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And That Happened: Monday’s Scores and Highlights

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Here are the scores. Here are the highlights:

Cubs 14, Pirates 3: The Chicago Bears won only one game by as big a margin all last season as the Cubs won by here. Jason Heyward hit his third home run in four days and drove in four runs overall. He and his rebuilt swing are batting .294/.342/.456 with three homers and 16 RBI in 18 games.

White Sox 12, Royals 1: Both Chicago teams scored a couple of touchdowns last night. The White Sox just need a better placekicker for the PATs. DH Matt Davidson homered, doubled and drove in four. Davidson leads the White Sox in home runs with four and is tied for the team lead with 14 RBI. He’s not even an everyday player.

Orioles 6, Rays 3: Baltimore was down 3-1 on a crappy night, weather-wise, at Camden Yards. Then Hyun Soo Kim and Jonathan Schoop hit homers in the sixth followed by an Adam Jones two-run homer in the seventh too chase Chris Archer. Archer after the game:

“There was a few pitches I wish I could have back,” Archer said. “That’s baseball. Going into my next start, I plan on executing at a higher level. Even if it is just three or four pitches I have to execute, it has to be done.”

I would like to see one of those graphs which track how often words are used but only for major league pitchers’ use of the word “execute.” I bet it’s almost at zero until about 2000-03 or so, and then it shoots way the hell up. Probably all traceable to some pitching coach who decided to make himself sound more scientific. Everyone’s “executing” pitches these days. Very few guys are “throwing” them.

Rockies 8, Nationals 4: The Nats’ seven-game winning streak comes to an end. The Rockies snapped it by coming from behind. They were down 4-1 in the bottom of the sixth when Mark Reynolds hit a two-run homer to bring them close. The following inning Charlie Blackmon hit a two-run shot of his own to give Colorado a lead they would not relinquish. Blackmon said the pitch was in his “where I hit balls far” zone. See, isn’t that way more evocative than “executing” pitches? Bring more vernacular to the discourse, pitchers. It plays way, way better than this faux precision jazz.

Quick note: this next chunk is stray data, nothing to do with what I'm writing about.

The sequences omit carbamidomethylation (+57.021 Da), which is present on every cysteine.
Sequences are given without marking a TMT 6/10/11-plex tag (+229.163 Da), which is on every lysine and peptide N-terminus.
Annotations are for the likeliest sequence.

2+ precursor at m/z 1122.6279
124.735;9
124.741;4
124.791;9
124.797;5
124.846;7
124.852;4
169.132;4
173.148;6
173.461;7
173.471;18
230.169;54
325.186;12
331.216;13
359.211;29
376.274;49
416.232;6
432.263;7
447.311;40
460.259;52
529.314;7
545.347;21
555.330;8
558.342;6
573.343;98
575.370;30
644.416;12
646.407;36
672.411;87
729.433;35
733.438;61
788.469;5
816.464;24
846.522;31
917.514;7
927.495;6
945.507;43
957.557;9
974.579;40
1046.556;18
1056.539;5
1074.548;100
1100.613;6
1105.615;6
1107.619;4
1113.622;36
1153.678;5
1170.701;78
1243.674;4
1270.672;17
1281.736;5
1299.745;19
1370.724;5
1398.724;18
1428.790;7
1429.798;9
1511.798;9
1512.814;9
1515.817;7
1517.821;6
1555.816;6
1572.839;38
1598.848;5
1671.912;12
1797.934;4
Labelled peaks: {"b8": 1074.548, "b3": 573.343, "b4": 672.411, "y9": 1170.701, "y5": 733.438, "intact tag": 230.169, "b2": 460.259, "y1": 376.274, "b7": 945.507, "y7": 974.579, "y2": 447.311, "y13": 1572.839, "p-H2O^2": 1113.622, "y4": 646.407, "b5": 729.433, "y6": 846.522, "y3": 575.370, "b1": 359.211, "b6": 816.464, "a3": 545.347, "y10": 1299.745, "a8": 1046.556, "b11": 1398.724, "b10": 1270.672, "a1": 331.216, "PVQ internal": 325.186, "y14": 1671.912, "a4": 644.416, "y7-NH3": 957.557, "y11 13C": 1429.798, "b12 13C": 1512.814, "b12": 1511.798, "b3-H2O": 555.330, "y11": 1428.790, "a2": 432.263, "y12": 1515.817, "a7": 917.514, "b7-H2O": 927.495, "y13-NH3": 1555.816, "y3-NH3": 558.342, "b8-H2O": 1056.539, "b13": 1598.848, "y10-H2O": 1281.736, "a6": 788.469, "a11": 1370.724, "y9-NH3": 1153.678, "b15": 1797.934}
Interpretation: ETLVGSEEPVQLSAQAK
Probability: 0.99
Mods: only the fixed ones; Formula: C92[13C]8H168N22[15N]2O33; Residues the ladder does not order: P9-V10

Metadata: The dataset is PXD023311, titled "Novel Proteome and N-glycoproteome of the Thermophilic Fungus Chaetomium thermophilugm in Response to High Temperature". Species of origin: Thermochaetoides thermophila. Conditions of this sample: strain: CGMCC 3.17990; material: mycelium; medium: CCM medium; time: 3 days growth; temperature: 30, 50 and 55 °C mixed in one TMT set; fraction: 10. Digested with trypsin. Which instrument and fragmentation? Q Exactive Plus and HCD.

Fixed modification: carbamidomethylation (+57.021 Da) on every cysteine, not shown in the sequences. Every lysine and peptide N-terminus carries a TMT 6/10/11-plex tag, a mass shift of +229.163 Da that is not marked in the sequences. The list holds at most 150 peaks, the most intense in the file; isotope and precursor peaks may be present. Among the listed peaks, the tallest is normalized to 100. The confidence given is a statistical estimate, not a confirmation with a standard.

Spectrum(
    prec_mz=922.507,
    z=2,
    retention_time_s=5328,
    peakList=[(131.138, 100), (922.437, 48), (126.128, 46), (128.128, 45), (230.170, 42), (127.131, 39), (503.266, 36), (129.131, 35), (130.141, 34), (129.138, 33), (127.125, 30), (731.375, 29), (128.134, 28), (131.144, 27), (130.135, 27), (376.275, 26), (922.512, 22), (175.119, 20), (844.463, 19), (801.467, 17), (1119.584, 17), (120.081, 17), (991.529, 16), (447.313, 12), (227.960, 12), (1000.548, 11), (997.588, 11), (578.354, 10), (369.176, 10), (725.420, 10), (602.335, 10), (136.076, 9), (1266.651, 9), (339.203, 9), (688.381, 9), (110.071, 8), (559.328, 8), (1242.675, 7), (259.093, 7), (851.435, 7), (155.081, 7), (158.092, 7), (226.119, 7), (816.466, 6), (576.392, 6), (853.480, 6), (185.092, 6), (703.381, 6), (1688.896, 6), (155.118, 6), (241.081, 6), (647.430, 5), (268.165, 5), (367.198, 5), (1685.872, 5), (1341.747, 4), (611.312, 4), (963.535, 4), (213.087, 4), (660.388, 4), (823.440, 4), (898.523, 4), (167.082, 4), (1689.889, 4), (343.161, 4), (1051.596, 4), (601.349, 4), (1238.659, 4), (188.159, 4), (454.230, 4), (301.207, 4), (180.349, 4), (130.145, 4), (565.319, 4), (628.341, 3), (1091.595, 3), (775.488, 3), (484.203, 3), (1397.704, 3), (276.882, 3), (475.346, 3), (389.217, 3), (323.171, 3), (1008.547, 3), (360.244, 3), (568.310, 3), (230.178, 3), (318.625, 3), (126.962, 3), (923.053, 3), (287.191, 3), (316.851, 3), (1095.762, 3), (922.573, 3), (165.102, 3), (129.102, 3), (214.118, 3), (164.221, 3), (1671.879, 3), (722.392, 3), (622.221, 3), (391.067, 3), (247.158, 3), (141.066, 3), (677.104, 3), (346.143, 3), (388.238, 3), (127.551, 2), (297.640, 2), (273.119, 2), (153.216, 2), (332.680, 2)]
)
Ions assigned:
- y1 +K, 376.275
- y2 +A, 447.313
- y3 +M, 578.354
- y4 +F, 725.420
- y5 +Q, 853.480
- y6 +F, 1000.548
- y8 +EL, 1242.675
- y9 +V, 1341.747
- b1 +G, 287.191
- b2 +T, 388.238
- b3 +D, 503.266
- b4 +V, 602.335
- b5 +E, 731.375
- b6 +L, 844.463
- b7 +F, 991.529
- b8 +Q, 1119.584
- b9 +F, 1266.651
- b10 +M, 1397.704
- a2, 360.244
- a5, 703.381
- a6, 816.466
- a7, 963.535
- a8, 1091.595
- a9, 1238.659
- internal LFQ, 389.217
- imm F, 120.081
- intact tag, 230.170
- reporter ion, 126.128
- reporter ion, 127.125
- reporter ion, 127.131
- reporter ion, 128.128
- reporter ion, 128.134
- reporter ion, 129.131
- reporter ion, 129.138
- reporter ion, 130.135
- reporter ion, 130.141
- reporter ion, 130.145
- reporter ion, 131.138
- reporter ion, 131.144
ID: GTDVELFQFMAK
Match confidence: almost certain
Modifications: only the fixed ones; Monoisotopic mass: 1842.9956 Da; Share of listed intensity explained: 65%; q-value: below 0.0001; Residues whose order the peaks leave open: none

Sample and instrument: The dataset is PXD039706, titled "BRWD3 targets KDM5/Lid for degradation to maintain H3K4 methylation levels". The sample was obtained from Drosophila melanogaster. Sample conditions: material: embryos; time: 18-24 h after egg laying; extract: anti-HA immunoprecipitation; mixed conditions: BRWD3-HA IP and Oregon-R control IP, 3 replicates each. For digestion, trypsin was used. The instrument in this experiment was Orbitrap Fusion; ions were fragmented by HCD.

Brewers 11, Reds 7: Eric Thames continues his early season rampage. Two more homers here, a solo shot in the first and a two-run blast in the second. The second one gave Milwaukee a five-run lead. Cincinnati would threaten for a brief period but the Brewers put up ten runs on Amir Garrett before the end of the fourth inning and that’s just too dang much to overcome. Had a conversation with a big Reds fan yesterday who was cautiously optimistic about his team’s early season play and asked me if it was sustainable. I told him “the pitching will be exposed soon.” I didn’t realize how soon it’d be.

Twins 3, Rangers 2: One hit — a three-run double from Brian Dozier in the fifth — was all Minnesota would get and all they would need. The hit was preceded by Martin Perez walking the bases loaded. The batters: the 6, 8 and 9 hitters. That’s . . . bad.

Diamondbacks 7, Padres 6: Zack Greinke allowed one run over six and struck out 11. He’s had one clunker on the year — five runs allowed to the Dodgers on April 14 — but otherwise Greinke has been the Greinke of old this season: a 2.93 ERA, a 1.17 WHIP and 31 strikeouts to six walks in 30.2 innings.

Angels 2, Blue Jays 1: Jesse Chavez tossed six innings of one-run, four-hit ball. The Blue Jays have scored four runs or less in 14 of their 18 games this season. That’s not good. The Angels’ runs came from a Mike Trout triple followed by an Albert Pujols single in the fourth and Cameron Maybin scoring on a fielder’s choice with a diving slide to beat the throw to the plate in the fifth.

Giants 2, Dodgers 1: Matt Cain was excellent, tossing six shutout innings, but Hyun-Jin Ryu was almost as good, allowing only one run over six. Ultimately bad base running dooms Los Angeles. Chris Taylor was thrown out stealing in the eighth inning with Corey Seager at the plate. Then Justin Turner was picked off of second to end the game.

Ranking the names of major league ballparks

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Now that the Hall of Fame election is over and a good number of the top free agents have signed, we’re about to enter the slowest period of the offseason news cycle. Let’s kill time by making a list, shall we?

This list is inspired by yesterday’s news about Miller Park changing its name to American Family Field next year. As I noted in that post, neither of those are terrible names for a park given by a corporation which means that, yeah, some corporate-named parks are better than others.

So I thought it’d be fun to rank the names of all the parks. Let’s go:

 

VIVA TRADITION!

1 (five-way tie) Angel Stadium; Dodger Stadium; Marlins Park; Nationals Park; Yankee Stadium